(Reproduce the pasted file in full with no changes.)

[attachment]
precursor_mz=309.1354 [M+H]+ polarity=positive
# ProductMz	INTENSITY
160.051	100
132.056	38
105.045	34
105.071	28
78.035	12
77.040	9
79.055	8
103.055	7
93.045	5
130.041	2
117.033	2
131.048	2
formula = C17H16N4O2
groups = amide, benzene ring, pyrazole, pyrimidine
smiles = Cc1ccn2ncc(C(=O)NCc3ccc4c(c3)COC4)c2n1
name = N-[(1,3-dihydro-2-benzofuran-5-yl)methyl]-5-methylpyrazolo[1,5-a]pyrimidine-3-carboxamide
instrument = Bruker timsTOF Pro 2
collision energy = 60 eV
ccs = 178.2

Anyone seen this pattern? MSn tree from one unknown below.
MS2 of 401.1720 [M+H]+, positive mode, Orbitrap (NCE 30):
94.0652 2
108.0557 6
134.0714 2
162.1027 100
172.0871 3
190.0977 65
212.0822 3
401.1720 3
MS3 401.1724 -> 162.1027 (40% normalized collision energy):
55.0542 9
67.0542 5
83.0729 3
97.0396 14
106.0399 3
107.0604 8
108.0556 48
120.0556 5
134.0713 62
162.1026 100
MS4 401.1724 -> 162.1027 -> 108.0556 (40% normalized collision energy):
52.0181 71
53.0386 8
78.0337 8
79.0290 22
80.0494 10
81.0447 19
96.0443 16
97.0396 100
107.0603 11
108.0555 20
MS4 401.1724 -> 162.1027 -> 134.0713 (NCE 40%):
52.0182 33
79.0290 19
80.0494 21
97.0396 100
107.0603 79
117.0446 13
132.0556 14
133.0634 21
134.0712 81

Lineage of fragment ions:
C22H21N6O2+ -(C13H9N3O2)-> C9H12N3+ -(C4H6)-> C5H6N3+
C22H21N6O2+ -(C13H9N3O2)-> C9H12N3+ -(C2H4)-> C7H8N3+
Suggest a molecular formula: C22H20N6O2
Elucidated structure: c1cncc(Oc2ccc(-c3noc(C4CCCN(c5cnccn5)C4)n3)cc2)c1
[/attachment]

precursor_mz=309.1354 [M+H]+ polarity=positive
# ProductMz	INTENSITY
160.051	100
132.056	38
105.045	34
105.071	28
78.035	12
77.040	9
79.055	8
103.055	7
93.045	5
130.041	2
117.033	2
131.048	2
formula = C17H16N4O2
groups = amide, benzene ring, pyrazole, pyrimidine
smiles = Cc1ccn2ncc(C(=O)NCc3ccc4c(c3)COC4)c2n1
name = N-[(1,3-dihydro-2-benzofuran-5-yl)methyl]-5-methylpyrazolo[1,5-a]pyrimidine-3-carboxamide
instrument = Bruker timsTOF Pro 2
collision energy = 60 eV
ccs = 178.2

Anyone seen this pattern? MSn tree from one unknown below.
MS2 of 401.1720 [M+H]+, positive mode, Orbitrap (NCE 30):
94.0652 2
108.0557 6
134.0714 2
162.1027 100
172.0871 3
190.0977 65
212.0822 3
401.1720 3
MS3 401.1724 -> 162.1027 (40% normalized collision energy):
55.0542 9
67.0542 5
83.0729 3
97.0396 14
106.0399 3
107.0604 8
108.0556 48
120.0556 5
134.0713 62
162.1026 100
MS4 401.1724 -> 162.1027 -> 108.0556 (40% normalized collision energy):
52.0181 71
53.0386 8
78.0337 8
79.0290 22
80.0494 10
81.0447 19
96.0443 16
97.0396 100
107.0603 11
108.0555 20
MS4 401.1724 -> 162.1027 -> 134.0713 (NCE 40%):
52.0182 33
79.0290 19
80.0494 21
97.0396 100
107.0603 79
117.0446 13
132.0556 14
133.0634 21
134.0712 81

Lineage of fragment ions:
C22H21N6O2+ -(C13H9N3O2)-> C9H12N3+ -(C4H6)-> C5H6N3+
C22H21N6O2+ -(C13H9N3O2)-> C9H12N3+ -(C2H4)-> C7H8N3+
Suggest a molecular formula: C22H20N6O2
Elucidated structure: c1cncc(Oc2ccc(-c3noc(C4CCCN(c5cnccn5)C4)n3)cc2)c1